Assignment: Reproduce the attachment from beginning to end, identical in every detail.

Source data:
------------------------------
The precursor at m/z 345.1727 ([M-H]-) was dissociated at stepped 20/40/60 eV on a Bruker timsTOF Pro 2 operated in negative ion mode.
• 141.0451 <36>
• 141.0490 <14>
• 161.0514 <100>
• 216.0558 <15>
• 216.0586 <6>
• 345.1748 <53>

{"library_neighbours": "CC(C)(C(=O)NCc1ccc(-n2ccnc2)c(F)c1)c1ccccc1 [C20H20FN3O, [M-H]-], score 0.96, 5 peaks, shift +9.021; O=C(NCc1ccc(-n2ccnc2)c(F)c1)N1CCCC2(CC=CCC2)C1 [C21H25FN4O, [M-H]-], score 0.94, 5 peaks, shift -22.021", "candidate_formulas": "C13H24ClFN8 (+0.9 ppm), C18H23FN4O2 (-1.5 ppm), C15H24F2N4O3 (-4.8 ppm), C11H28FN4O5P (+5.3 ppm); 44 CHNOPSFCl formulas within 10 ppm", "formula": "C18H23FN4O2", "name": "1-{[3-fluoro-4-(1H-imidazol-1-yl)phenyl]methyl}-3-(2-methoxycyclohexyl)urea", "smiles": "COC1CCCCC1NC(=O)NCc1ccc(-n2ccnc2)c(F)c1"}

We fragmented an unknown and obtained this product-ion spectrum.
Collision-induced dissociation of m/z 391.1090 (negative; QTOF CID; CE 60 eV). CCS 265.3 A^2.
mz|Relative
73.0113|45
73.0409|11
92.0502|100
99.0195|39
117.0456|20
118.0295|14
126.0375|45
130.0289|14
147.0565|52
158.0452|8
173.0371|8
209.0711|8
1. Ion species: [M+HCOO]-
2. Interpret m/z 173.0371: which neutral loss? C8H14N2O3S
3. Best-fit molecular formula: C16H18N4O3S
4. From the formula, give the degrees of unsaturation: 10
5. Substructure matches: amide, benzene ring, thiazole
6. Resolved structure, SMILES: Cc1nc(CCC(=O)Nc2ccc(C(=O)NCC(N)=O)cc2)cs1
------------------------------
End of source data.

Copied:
The precursor at m/z 345.1727 ([M-H]-) was dissociated at stepped 20/40/60 eV on a Bruker timsTOF Pro 2 operated in negative ion mode.
• 141.0451 <36>
• 141.0490 <14>
• 161.0514 <100>
• 216.0558 <15>
• 216.0586 <6>
• 345.1748 <53>

{"library_neighbours": "CC(C)(C(=O)NCc1ccc(-n2ccnc2)c(F)c1)c1ccccc1 [C20H20FN3O, [M-H]-], score 0.96, 5 peaks, shift +9.021; O=C(NCc1ccc(-n2ccnc2)c(F)c1)N1CCCC2(CC=CCC2)C1 [C21H25FN4O, [M-H]-], score 0.94, 5 peaks, shift -22.021", "candidate_formulas": "C13H24ClFN8 (+0.9 ppm), C18H23FN4O2 (-1.5 ppm), C15H24F2N4O3 (-4.8 ppm), C11H28FN4O5P (+5.3 ppm); 44 CHNOPSFCl formulas within 10 ppm", "formula": "C18H23FN4O2", "name": "1-{[3-fluoro-4-(1H-imidazol-1-yl)phenyl]methyl}-3-(2-methoxycyclohexyl)urea", "smiles": "COC1CCCCC1NC(=O)NCc1ccc(-n2ccnc2)c(F)c1"}

We fragmented an unknown and obtained this product-ion spectrum.
Collision-induced dissociation of m/z 391.1090 (negative; QTOF CID; CE 60 eV). CCS 265.3 A^2.
mz|Relative
73.0113|45
73.0409|11
92.0502|100
99.0195|39
117.0456|20
118.0295|14
126.0375|45
130.0289|14
147.0565|52
158.0452|8
173.0371|8
209.0711|8
1. Ion species: [M+HCOO]-
2. Interpret m/z 173.0371: which neutral loss? C8H14N2O3S
3. Best-fit molecular formula: C16H18N4O3S
4. From the formula, give the degrees of unsaturation: 10
5. Substructure matches: amide, benzene ring, thiazole
6. Resolved structure, SMILES: Cc1nc(CCC(=O)Nc2ccc(C(=O)NCC(N)=O)cc2)cs1